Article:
Tuesday, 16 April 2013

Horse Blobs and Bee-flies

I was delighted to find, earlier today, that Horse Blobs are now in flower. Before there is too much confusion I should make it clear that I am referring to the Marsh Marigold, Caltha palustris. It has a host of common names: Kingcups, Water Blobs, Water Bubbles and - the name used by my grandmother - Molly Blobs.
Marsh Marigold, Caltha palustris. Byfield, 15 April, 2013
Marsh Marigold, Byfield.  15 April, 2013

It is frequent around Northamptonshire although, as a result of land drainage, has now been lost from many of its former locations. Certainly it was far more common in the time of John Clare and he makes a number of references to it. For example:

                       Here 'neath the shelving banks' retreat
                       The Horse Blob swells its golden ball.

                                                      Village Minstrel, 1821

No botanical knowledge is required to recognise that the Pilewort, or Lesser Celandine is closely related to the Marsh Marigold. I have written about the Pilewort in an earlier blog (29 January, 2013) but at that time the plant was not in flower; it now blazes from grassy banks all around the village. Both are members of the Buttercup Family, Ranunculaceae, but the Marsh Marigold is placed in a separate genus, partly because it has no petals; what appear to be petals are modified sepals, which have taken on the role of attracting insects.
Lesser Celandine, Ranunculus ficaria. Byfield, 15 April 2013

A little later on in the afternoon Chris drew my attention to an insect clinging to some washing on the line. It seemed to be in a torpid state and I was able to get a good look at it. It was a Dark-edged Bee-fly, Bombylius major. Despite being rather bee-like in appearance it is a true fly, having two wings (whereas bees have four) and belongs to a group of flies known as the Larger Brachycera. It is one of the harbingers of spring and is often to be found hovering in front of a flower and inserting its long proboscis (clearly seen in my photograph) into the bloom to obtain nectar. The grubs are parasites of certain bees. In my garden it frequently visits primulas such as Primula denticulata.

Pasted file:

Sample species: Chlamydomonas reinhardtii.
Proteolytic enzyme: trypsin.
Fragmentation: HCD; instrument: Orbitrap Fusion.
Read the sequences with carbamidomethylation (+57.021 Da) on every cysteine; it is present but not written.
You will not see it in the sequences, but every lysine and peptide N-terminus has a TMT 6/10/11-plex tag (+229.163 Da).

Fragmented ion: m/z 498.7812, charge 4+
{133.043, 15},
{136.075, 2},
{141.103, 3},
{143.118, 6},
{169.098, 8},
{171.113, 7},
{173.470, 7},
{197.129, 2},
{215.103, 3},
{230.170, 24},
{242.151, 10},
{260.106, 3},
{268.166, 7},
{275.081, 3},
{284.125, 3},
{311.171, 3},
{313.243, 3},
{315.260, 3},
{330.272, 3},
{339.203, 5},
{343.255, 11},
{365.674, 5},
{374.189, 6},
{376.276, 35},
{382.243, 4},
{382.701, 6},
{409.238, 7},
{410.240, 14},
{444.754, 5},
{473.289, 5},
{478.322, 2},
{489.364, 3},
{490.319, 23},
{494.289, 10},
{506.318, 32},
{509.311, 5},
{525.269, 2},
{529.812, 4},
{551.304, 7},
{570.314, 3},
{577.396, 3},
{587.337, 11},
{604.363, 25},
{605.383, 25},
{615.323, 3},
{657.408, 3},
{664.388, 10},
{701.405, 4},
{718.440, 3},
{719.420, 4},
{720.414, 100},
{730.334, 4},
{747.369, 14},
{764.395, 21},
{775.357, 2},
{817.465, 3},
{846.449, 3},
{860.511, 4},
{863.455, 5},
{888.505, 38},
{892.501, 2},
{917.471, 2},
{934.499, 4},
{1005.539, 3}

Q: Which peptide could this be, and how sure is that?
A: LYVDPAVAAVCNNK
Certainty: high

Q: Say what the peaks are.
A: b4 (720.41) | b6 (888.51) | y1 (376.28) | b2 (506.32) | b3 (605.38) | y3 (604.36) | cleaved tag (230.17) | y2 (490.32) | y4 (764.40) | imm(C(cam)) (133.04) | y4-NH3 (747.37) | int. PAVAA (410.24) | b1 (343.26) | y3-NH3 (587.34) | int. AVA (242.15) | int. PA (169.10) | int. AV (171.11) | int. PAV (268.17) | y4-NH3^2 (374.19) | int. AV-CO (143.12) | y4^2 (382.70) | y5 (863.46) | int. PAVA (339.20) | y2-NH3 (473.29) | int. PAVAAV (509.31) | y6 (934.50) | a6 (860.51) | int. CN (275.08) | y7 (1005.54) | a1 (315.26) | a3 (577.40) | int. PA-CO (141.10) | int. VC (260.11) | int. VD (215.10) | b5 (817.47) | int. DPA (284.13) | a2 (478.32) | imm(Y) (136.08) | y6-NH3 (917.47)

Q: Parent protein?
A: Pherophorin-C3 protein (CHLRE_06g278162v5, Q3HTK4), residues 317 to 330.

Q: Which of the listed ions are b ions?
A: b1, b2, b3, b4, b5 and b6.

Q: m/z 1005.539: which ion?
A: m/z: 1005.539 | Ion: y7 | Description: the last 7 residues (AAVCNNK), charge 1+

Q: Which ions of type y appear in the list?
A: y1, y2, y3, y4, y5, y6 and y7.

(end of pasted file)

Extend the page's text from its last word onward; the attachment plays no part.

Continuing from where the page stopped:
Primula denticulata in my garden, Byfield.
 16 April 2013
On checking an old tree stump a short 
distance away I found a second specimen, with a 7-spot Ladybird enjoying the same sheltered spot. 
7-spot Ladybird Coccinella 7-punctata in my garden.
Byfield 16 April, 2013
A second Dark-edged Bee-fly Bombylius major
16 April, 2013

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